During an interview with Fightful, Scotty 2 Hotty spoke about his decision to leave WWE.
“It wasn’t an immediate thing. Well, it was building over the last six months. It all started during the pandemic and everything started to change. Moreso over the last six months, I started having thoughts come into my mind. I saw people outside of WWE independent wise, AEW wise, international wise out there having fun. I just wasn’t having fun anymore. I had a great thirty years working for them and I’m so thankful for everything they did.”
“They gave me a platform. You and I probably wouldn’t even be talking if it wasn’t for my time that. So, that’s why I say I have to be thankful for that, but I just wasn’t having fun there anymore. I’d be driving to work at the Performance Center every day and I’d have my stomach in knots. I blame a lot of it on the pandemic because that started, which seems like it started the releases and all of these people that I had coached and been friends with. Some of them became like my kids and all of a sudden they’re getting released and I’m finding out about it on Twitter. I’m their coach, I’m encouraged to build a relationship.”
“I was finding out from you. I would literally be sitting in class with somebody and then three hours later—there was one person, in particular, I’m having a heart to heart talk with and I’ve earned that person’s trust over the last couple of years and I’m giving them the best advice I can and then three hours later my buddy from Nashville texts me and he says, ‘Hey, looks like releases are happening again.’ So I jump on Twitter and see this guy was just released. I always said, ‘I don’t ever want to know that one of my talents was getting a release before they know,’ but I feel like the coaches deserve the respect of being told as soon as the talent knows. I shouldn’t be finding out on Twitter. That was, really, my biggest beef, if anything.”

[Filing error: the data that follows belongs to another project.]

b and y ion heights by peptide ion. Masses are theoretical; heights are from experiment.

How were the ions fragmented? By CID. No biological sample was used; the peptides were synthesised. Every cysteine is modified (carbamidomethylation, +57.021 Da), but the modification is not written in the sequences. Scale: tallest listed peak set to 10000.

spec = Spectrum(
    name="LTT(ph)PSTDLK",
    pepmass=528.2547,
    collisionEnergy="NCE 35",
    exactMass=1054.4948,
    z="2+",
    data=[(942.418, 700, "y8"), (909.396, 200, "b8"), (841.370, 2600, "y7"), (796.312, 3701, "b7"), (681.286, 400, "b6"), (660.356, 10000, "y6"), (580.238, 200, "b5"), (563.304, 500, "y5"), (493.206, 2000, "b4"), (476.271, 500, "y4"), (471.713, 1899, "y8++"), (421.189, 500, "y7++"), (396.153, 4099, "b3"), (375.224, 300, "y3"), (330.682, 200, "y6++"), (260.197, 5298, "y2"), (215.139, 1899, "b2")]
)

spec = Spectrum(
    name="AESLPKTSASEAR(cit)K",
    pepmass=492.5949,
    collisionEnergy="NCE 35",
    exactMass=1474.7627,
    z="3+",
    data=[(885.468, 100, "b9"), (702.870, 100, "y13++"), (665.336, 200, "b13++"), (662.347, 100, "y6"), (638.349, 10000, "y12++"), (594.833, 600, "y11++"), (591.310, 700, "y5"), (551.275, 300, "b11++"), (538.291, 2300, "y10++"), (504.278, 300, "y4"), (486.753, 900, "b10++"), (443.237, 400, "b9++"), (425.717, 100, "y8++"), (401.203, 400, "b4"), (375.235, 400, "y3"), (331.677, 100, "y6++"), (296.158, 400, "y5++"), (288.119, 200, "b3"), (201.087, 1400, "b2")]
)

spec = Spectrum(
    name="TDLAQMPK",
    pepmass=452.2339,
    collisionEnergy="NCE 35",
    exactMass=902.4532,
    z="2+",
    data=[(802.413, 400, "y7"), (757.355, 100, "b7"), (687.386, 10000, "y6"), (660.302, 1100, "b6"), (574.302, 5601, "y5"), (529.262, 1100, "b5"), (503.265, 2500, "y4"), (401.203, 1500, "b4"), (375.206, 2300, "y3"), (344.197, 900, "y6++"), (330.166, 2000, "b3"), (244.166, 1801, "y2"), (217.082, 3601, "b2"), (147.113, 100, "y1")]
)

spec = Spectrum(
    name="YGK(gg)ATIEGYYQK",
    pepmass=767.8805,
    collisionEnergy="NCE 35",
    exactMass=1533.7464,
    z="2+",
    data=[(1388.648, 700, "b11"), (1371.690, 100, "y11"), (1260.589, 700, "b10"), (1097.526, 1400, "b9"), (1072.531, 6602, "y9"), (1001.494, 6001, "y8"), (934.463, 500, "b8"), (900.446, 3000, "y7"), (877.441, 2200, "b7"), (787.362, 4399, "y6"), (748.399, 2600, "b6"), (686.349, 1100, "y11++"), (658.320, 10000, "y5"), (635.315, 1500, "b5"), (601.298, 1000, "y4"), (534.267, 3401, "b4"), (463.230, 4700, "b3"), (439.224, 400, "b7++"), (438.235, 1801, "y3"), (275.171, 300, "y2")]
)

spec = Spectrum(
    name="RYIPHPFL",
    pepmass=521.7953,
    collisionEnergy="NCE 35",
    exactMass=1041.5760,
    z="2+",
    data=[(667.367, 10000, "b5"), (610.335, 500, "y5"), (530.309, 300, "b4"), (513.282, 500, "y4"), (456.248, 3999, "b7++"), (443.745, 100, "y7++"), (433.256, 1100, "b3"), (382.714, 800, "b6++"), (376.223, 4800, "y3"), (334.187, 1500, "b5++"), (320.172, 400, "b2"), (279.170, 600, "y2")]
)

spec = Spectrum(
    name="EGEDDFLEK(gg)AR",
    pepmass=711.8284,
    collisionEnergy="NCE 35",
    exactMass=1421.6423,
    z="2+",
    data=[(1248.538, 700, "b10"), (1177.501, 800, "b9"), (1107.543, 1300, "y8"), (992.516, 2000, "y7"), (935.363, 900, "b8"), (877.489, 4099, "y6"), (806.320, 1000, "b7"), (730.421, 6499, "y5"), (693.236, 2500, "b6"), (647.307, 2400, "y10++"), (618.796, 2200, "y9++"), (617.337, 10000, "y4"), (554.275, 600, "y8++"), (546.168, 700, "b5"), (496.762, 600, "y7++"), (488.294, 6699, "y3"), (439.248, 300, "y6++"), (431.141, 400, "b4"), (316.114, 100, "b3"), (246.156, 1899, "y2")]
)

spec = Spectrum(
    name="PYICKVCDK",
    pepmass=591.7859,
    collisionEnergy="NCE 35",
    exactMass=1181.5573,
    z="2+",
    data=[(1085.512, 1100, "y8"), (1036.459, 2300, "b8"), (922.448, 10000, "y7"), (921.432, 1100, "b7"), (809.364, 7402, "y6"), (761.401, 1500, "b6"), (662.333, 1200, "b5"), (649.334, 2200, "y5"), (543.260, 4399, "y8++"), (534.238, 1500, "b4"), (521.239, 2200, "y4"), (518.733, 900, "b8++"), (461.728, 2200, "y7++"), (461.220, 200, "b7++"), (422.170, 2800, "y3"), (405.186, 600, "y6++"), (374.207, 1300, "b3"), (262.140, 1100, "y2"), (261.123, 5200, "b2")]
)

“C’mon, man. Give me a little bit of respect. Give me a heads-up before I’m finding out on Twitter and it goes back to the same thing as a guy like Otis and Tucker, who I had worked with. When Otis came to me and asked if he could do the Worm and I told him to hold off, go out there and get over first, and then add the Worm in. That’s what they did. Heavy Machinery went out there, had maybe six months, they started to get over and I pulled him aside one day. I said, ‘Hey, go ahead. Add the Worm in now.’ So he started doing the Worm and I had this relationship with him and I love the dude. I find out that they’re going to RAW watching the show with everybody else. Like, dude. C’mon, man. Just a bit of a lack of communication there. I understand it’s a big machine, it’s running a hundred miles an hour and they’re probably not worried about my feelings. It’s an oversight. I don’t believe it’s a deliberate thing. It’s just an oversight.”
Scotty went back and discussed some of the younger talent having to deal with being put into high-pressure television situations when they weren't necessarily ready for it.
“Maybe it was necessary. I heard recently like 181 people since the pandemic started. That’s a lot of people that weren’t being used, maybe. So I understand it from a business perspective. If you have a lot of people that you’re not doing anything with, you have to just let go. That’s part of what we do. But at the same time, just give us a bit of a heads-up. A guy like Maclin, him, and Wesley Blake, two of the best there are. We used to open a lot of the NXT road shows with Street Profits versus the Forgotten Sons. It was a perfect opening match and they understood how to go out there and work an opening match. Those are guys you can really use right now, in my opinion, when you have so many green people that you’re just throwing out there. Once you start throwing green people versus green it gets a little bit scary and dangerous, especially when it’s on live television.”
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